The policies that govern the SSD appeals process are complex, and having a Social Security Disability lawyer by your side during the claims process can help ensure your rights are protected at all times. Learn more about your options and resources that are available by visiting our website.
August 18th, 2015|
President Franklin D. Roosevelt signed the Social Security Act into law on August 14, 1935. In the eighty years that have passed since the bill’s inception, it has undergone many changes and it will likely undergo many more as time goes on.
Our Social Security Disability Lawyers at Fleschner, Stark, Tanoos & Newlin explain the Act was originally created to offer financial assistance to American workers who had become too old to continue performing the daily duties of their jobs. Experts credit the act with helping cut poverty rates amongst seniors from around 50 percent during the Great Depression to around 10 percent today.
These successes prompted an expansion of the program to include those who aren’t able to work due to a disabling condition or illness; however, the program is continuing to evolve and an article from U.S. News & World Report outlines a few of the latest policies governing the program.
The Social Security Administration is considering including more qualifying conditions for Social Security Disability benefits and changing the standards of eligibility for certain qualifying conditions. Furthermore, the Social Security Administration—the federal agency charged with overseeing the Social Security programs—deliberates whether or not an increase in benefit payments should be implemented due to inflation rates.
Our legal staff at Fleschner, Stark, Tanoos & Newlin understands the need for change in order to keep Social Security Disability laws relevant to the times and we are hopeful any reforms that are made are successful in improving the longevity of this very important program.
July 27th, 2015|
The law states that anyone who is fleeing to avoid prosecution of a felony is ineligible to receive Social Security Disability benefits or Supplemental Security Income; however, loopholes in the law that were uncovered by several recent court cases have allowed some who are fleeing prosecution to continue receiving benefits.
To help address the issue, an Indiana senator has proposed a bill that would change the language of the law in order to prevent many individuals with warrants for their arrest from receiving federal assistance.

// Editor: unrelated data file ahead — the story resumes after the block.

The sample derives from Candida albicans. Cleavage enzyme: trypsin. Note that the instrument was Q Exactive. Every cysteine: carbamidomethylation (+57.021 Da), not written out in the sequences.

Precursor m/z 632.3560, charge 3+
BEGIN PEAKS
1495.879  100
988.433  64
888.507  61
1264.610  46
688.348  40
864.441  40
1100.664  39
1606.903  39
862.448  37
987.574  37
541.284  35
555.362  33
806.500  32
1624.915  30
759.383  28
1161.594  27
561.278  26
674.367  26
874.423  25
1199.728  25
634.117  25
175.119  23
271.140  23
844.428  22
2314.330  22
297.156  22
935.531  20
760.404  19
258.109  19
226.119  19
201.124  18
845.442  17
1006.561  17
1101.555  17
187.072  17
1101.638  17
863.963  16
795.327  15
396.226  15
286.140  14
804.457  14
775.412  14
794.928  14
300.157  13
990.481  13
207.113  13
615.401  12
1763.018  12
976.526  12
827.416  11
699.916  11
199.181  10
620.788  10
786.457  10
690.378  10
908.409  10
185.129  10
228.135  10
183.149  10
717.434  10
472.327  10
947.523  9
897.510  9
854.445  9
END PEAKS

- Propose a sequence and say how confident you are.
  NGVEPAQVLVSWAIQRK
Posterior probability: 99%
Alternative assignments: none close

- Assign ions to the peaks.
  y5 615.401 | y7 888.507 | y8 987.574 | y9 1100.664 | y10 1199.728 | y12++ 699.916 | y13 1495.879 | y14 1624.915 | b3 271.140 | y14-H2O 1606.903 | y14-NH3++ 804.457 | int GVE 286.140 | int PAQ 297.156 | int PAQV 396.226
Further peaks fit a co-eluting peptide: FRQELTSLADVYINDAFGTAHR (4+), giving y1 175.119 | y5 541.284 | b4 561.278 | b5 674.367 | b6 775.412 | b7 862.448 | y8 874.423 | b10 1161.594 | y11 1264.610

The Social Security Act, as it stands today, states that federal benefits cannot be paid to anyone fleeing a felony arrest or conviction. Furthermore, anyone who violates the conditions of their parole or probation for a felony conviction is ineligible for Social Security programs.
Several recent cases have allowed individuals fitting these circumstances to continue receiving payments though. That’s why the bill introduced by Sen. Dan Coats would change the wording of the law to close these loopholes.
According to The Journal Gazette, the bill proposed by Sen. Coats would prevent anyone who is “the subject of an arrest warrant for the purpose of prosecution” to be prohibited from receiving benefits. The only stipulation to the rule is that the arrest warrant or violation must be for a felony.
Coats estimates that, if approved, his bill could save taxpayers as much as $4.8 billion over the course of the next decade.
Protecting the rights and benefits of the disabled is important to our Social Security Disability lawyers at Fleschner, Stark, Tanoos & Newlin, and we know that Social Security regulations can be complex. Our legal staff is curious to see if Sen. Coats bill will be adopted or rejected and what effect it may have on those who receive disability payments.
June 22nd, 2015|
Suffering from a disabling injury or illness can leave your finances tight. Luckily, many disabled Americans qualify for Social Security Disability benefits, but determining how much you should receive can be complicated.